I spent three years living in Maine, where winters were so long and freezing that we jokingly referred to the area as the tundra. Although it’s hard to beat the gorgeous change of seasons in Maine, as you can imagine, the winters were shocking for a girl born and raised in Southern California. I struggled not only to stay warm and avoid falling flat on my face every time I walked to class, but also to keep my blood sugars under control (not an easy task). Now that I am back on the east coast living in a place where there are seasons (North Carolina), I am again struggling with increased insulin needs during the darker colder winter months.
Do blood sugars rise in the winter?
Although, I didn’t see any research that used continuous glucose monitoring to test this, there is quite a bit of research suggesting that HbA1c levels (Hemoglobin A1c, generally accepted as a 3-month average of blood glucose levels) tend to be higher in the cooler months and lower in the warmer months, and this trend appears to exist in both the northern and southern hemispheres. (2) Like most studies done in humans, there exists quite a bit of variability (shocker) meaning that not all participants had higher HbA1c levels in the winter. Interestingly, in addition to higher HbA1c levels during the winter months, it appears that the winter months are also correlated with more new diagnoses of type 1 diabetes.(8) There are a couple of hypotheses for this observed seasonal trend in HbA1c levels including: variation in hormones, vitamin D levels, and illness.
There are many complex mechanisms (some of which are still not well-understood) that may influence how your body responds to cold and may determine the extent of the response you experience.
Body temperature is a balance of internal heat production and heat transfers between the body and the environment.
Normal body temperature can range from 36.5–37.5 °C (97.7–99.5 °F). So, when the body is cold, the hypothalamus (part of your brain) signals to constrict peripheral blood vessels, minimize sweat production, and increase metabolic heat production (known as thermogenesis). This response works to prevent dangerous drops in core temperature.(1)(3)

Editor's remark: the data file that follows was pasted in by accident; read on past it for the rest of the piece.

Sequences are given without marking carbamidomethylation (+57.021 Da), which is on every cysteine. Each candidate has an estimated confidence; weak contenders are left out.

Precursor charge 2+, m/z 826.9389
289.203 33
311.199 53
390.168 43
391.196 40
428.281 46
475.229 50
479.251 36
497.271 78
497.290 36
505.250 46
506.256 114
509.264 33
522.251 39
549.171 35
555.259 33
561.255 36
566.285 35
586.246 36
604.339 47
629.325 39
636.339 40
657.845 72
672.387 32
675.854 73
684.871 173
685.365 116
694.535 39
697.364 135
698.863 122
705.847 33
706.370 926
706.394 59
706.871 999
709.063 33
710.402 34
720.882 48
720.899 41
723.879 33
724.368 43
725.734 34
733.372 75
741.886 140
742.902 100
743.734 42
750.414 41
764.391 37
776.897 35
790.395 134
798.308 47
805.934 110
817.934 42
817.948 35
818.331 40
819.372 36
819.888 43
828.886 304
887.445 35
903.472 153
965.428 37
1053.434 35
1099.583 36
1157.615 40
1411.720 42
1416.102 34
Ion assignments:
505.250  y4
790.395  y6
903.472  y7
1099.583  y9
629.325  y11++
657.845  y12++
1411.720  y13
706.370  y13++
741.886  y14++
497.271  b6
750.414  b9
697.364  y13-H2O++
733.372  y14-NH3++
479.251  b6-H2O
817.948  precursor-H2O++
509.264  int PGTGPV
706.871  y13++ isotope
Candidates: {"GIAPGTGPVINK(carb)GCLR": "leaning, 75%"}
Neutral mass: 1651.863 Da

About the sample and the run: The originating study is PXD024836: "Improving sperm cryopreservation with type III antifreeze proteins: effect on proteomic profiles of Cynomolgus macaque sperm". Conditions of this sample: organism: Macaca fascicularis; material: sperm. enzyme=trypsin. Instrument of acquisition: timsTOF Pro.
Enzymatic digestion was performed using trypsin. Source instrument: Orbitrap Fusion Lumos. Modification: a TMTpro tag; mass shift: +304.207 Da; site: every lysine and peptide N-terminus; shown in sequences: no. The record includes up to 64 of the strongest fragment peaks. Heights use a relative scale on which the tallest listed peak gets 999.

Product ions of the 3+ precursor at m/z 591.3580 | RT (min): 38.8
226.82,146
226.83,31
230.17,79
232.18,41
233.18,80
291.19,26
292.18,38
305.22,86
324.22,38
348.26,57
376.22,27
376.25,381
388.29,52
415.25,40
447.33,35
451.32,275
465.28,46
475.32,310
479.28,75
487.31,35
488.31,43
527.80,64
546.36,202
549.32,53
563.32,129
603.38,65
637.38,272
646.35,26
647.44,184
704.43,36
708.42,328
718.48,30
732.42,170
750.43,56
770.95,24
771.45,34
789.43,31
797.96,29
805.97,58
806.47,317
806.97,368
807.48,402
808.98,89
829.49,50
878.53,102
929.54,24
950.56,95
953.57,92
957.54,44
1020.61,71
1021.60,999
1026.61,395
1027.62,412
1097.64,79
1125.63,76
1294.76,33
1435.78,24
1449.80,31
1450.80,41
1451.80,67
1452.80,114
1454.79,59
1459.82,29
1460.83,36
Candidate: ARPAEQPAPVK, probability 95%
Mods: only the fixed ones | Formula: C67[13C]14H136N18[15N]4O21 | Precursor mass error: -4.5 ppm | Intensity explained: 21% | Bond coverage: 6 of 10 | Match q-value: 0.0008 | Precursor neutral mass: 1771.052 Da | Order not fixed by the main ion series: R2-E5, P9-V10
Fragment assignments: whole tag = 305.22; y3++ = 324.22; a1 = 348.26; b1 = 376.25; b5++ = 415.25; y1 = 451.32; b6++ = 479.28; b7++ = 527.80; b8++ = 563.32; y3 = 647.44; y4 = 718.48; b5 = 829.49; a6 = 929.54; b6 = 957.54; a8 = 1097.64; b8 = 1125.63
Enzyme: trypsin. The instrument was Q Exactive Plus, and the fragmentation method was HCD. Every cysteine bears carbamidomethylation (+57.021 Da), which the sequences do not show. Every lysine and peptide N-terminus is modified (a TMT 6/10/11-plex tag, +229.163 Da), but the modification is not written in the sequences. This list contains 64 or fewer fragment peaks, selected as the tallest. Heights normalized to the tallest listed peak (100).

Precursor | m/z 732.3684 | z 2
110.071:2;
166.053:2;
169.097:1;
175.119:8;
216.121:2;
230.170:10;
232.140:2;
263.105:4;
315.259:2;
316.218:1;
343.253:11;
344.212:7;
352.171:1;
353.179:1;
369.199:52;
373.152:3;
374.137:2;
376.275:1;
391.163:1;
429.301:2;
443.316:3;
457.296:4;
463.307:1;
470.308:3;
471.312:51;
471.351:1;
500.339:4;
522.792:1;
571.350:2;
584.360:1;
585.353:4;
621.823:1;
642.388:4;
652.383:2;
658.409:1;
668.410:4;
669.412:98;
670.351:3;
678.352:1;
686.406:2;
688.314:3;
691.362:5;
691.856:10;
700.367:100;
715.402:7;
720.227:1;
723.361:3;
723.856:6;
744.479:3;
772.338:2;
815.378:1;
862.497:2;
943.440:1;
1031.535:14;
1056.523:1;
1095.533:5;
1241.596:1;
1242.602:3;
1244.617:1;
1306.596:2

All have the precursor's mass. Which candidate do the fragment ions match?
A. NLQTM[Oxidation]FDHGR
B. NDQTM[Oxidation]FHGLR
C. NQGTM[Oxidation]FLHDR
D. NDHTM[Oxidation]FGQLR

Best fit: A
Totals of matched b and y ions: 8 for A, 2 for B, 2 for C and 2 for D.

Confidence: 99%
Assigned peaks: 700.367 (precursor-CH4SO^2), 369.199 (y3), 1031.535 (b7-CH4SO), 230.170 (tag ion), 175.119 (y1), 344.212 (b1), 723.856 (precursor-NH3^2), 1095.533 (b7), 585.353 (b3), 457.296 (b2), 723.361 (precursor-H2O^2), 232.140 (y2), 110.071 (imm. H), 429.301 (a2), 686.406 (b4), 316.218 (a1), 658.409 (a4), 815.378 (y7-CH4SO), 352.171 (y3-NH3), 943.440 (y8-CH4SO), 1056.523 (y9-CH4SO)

Vasomotor and Metabolic Response to Cold
Vasomotor responses reduce dry heat loss to the environment. The body does this by peripheral vasoconstriction or decreasing blood flow to the periphery of the body by constricting the blood vessels. This reduces heat transfer between the core and the skin/fat/subcutaneous muscle which helps insulate the internal organs, meaning that it minimizes heat loss. It is hypothesized that this might be slightly impaired in patients with type I diabetes leaving individuals with type 1 at slightly greater risk of injury during cold exposure; however, there have been no studies that have directly examined this.(3) Shivering and non-shivering (mediated by that helpful brown fat) thermogenesis works to actually increase heat production. Shivering employs the skeletal muscles, which have the greatest capacity of any body tissue to increase the rate of metabolism, increasing heat production.
Cortisol stimulates gluconeogenesis (the formation of glucose in the liver) along with increasing vascular tone and suppressing the immune system. A number of studies have suggested that short-term (an hour or two) exposure to cold environments caused increased serum cortisol levels.(5) Other studies have suggested that cortisol production is lower in the winter months, but plasma cortisol and tissue sensitivity are higher in winter.(4) Studies on prolonged exposure to cold and darkness showed elevated cortisol, at least in about half of participants studied.(5)
Norepinephrine also known as noradrenaline has been shown to increase in response to both short-term and extended exposure to cold. (5)
Glucagon: According to one study exposure to cold environments caused a rapid increase in secretion of glucagon, potentially related to increased norepinephrine and cortisol levels.(5) (6)
T3/T4: Long term exposure to cold air may increase consumption of the thyroid hormones T3 and T4, resulting in lower levels of T3 and T4.(5)
How this might affect BG in Cold environments
It is currently thought that the increased HbA1c during the winter months in colder environments is primarily related to increases in plasma cortisol levels along with greater glucocorticoid responsiveness, which together results in lower insulin sensitivity.(3) (4) As many type 1s will tell you, stress is not the best for blood sugars, so understanding the hormone changes that come in the winter months may help give type 1 diabetics better treatment options.
5 Tips for Better Control in the Winter
- Stay active.
- Stay warm.
- Keep monitoring your blood sugars.
- Work with your physician to adjust your basal rates if necessary.
- Consider trying mindfulness meditation (Shown in a number of studies to decrease serum cortisol)